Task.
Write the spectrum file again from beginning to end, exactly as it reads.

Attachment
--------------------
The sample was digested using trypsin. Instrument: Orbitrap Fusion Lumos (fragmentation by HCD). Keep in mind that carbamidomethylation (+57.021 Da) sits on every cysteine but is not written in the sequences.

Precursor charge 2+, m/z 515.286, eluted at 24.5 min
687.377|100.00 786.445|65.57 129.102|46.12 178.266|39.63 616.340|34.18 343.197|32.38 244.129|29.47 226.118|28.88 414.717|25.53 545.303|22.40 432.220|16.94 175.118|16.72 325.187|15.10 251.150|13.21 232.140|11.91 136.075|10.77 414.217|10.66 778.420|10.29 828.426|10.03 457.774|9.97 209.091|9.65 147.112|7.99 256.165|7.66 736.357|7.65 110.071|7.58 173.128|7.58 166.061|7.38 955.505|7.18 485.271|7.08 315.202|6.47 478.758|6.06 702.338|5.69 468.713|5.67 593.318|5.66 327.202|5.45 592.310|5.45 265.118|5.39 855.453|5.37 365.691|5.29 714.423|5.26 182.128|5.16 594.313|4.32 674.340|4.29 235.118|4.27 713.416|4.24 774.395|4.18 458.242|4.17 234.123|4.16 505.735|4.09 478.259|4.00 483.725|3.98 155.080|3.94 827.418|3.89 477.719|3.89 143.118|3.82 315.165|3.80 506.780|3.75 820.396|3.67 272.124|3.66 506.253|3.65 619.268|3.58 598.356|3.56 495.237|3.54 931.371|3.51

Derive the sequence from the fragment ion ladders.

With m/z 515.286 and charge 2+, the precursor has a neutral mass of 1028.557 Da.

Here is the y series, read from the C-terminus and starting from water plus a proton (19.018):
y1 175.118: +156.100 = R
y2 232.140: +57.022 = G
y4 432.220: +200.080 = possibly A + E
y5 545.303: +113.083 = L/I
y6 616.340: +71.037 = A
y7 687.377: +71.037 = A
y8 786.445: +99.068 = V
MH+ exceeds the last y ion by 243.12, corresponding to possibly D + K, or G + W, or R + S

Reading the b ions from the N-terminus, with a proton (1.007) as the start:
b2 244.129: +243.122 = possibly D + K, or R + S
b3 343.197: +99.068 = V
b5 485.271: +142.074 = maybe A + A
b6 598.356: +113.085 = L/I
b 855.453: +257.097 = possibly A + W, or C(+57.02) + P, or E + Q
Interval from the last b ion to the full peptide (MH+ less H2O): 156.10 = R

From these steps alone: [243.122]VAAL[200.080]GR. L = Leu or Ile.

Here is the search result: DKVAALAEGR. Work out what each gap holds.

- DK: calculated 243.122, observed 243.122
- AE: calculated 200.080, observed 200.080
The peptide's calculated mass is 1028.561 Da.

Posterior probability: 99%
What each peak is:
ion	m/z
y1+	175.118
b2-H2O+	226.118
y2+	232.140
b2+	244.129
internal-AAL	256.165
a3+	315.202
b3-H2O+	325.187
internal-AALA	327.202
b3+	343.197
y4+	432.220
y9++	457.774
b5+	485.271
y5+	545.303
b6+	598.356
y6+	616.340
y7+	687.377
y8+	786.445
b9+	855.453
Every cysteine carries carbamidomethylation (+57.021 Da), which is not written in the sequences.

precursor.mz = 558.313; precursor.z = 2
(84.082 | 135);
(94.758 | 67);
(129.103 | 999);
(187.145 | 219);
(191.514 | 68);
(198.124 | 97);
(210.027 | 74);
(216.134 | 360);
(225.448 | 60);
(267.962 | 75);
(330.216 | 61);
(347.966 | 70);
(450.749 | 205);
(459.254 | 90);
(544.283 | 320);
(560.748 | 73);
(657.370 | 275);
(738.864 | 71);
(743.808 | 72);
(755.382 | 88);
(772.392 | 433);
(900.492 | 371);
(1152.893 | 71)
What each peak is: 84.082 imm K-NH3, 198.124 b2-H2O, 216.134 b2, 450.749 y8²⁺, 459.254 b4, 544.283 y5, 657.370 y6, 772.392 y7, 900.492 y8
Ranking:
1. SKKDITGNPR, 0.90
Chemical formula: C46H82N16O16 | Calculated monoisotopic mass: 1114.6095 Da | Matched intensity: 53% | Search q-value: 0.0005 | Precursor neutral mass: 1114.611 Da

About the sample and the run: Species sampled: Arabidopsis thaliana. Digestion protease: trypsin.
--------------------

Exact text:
The sample was digested using trypsin. Instrument: Orbitrap Fusion Lumos (fragmentation by HCD). Keep in mind that carbamidomethylation (+57.021 Da) sits on every cysteine but is not written in the sequences.

Precursor charge 2+, m/z 515.286, eluted at 24.5 min
687.377|100.00 786.445|65.57 129.102|46.12 178.266|39.63 616.340|34.18 343.197|32.38 244.129|29.47 226.118|28.88 414.717|25.53 545.303|22.40 432.220|16.94 175.118|16.72 325.187|15.10 251.150|13.21 232.140|11.91 136.075|10.77 414.217|10.66 778.420|10.29 828.426|10.03 457.774|9.97 209.091|9.65 147.112|7.99 256.165|7.66 736.357|7.65 110.071|7.58 173.128|7.58 166.061|7.38 955.505|7.18 485.271|7.08 315.202|6.47 478.758|6.06 702.338|5.69 468.713|5.67 593.318|5.66 327.202|5.45 592.310|5.45 265.118|5.39 855.453|5.37 365.691|5.29 714.423|5.26 182.128|5.16 594.313|4.32 674.340|4.29 235.118|4.27 713.416|4.24 774.395|4.18 458.242|4.17 234.123|4.16 505.735|4.09 478.259|4.00 483.725|3.98 155.080|3.94 827.418|3.89 477.719|3.89 143.118|3.82 315.165|3.80 506.780|3.75 820.396|3.67 272.124|3.66 506.253|3.65 619.268|3.58 598.356|3.56 495.237|3.54 931.371|3.51

Derive the sequence from the fragment ion ladders.

With m/z 515.286 and charge 2+, the precursor has a neutral mass of 1028.557 Da.

Here is the y series, read from the C-terminus and starting from water plus a proton (19.018):
y1 175.118: +156.100 = R
y2 232.140: +57.022 = G
y4 432.220: +200.080 = possibly A + E
y5 545.303: +113.083 = L/I
y6 616.340: +71.037 = A
y7 687.377: +71.037 = A
y8 786.445: +99.068 = V
MH+ exceeds the last y ion by 243.12, corresponding to possibly D + K, or G + W, or R + S

Reading the b ions from the N-terminus, with a proton (1.007) as the start:
b2 244.129: +243.122 = possibly D + K, or R + S
b3 343.197: +99.068 = V
b5 485.271: +142.074 = maybe A + A
b6 598.356: +113.085 = L/I
b 855.453: +257.097 = possibly A + W, or C(+57.02) + P, or E + Q
Interval from the last b ion to the full peptide (MH+ less H2O): 156.10 = R

From these steps alone: [243.122]VAAL[200.080]GR. L = Leu or Ile.

Here is the search result: DKVAALAEGR. Work out what each gap holds.

- DK: calculated 243.122, observed 243.122
- AE: calculated 200.080, observed 200.080
The peptide's calculated mass is 1028.561 Da.

Posterior probability: 99%
What each peak is:
ion	m/z
y1+	175.118
b2-H2O+	226.118
y2+	232.140
b2+	244.129
internal-AAL	256.165
a3+	315.202
b3-H2O+	325.187
internal-AALA	327.202
b3+	343.197
y4+	432.220
y9++	457.774
b5+	485.271
y5+	545.303
b6+	598.356
y6+	616.340
y7+	687.377
y8+	786.445
b9+	855.453
Every cysteine carries carbamidomethylation (+57.021 Da), which is not written in the sequences.

precursor.mz = 558.313; precursor.z = 2
(84.082 | 135);
(94.758 | 67);
(129.103 | 999);
(187.145 | 219);
(191.514 | 68);
(198.124 | 97);
(210.027 | 74);
(216.134 | 360);
(225.448 | 60);
(267.962 | 75);
(330.216 | 61);
(347.966 | 70);
(450.749 | 205);
(459.254 | 90);
(544.283 | 320);
(560.748 | 73);
(657.370 | 275);
(738.864 | 71);
(743.808 | 72);
(755.382 | 88);
(772.392 | 433);
(900.492 | 371);
(1152.893 | 71)
What each peak is: 84.082 imm K-NH3, 198.124 b2-H2O, 216.134 b2, 450.749 y8²⁺, 459.254 b4, 544.283 y5, 657.370 y6, 772.392 y7, 900.492 y8
Ranking:
1. SKKDITGNPR, 0.90
Chemical formula: C46H82N16O16 | Calculated monoisotopic mass: 1114.6095 Da | Matched intensity: 53% | Search q-value: 0.0005 | Precursor neutral mass: 1114.611 Da

About the sample and the run: Species sampled: Arabidopsis thaliana. Digestion protease: trypsin.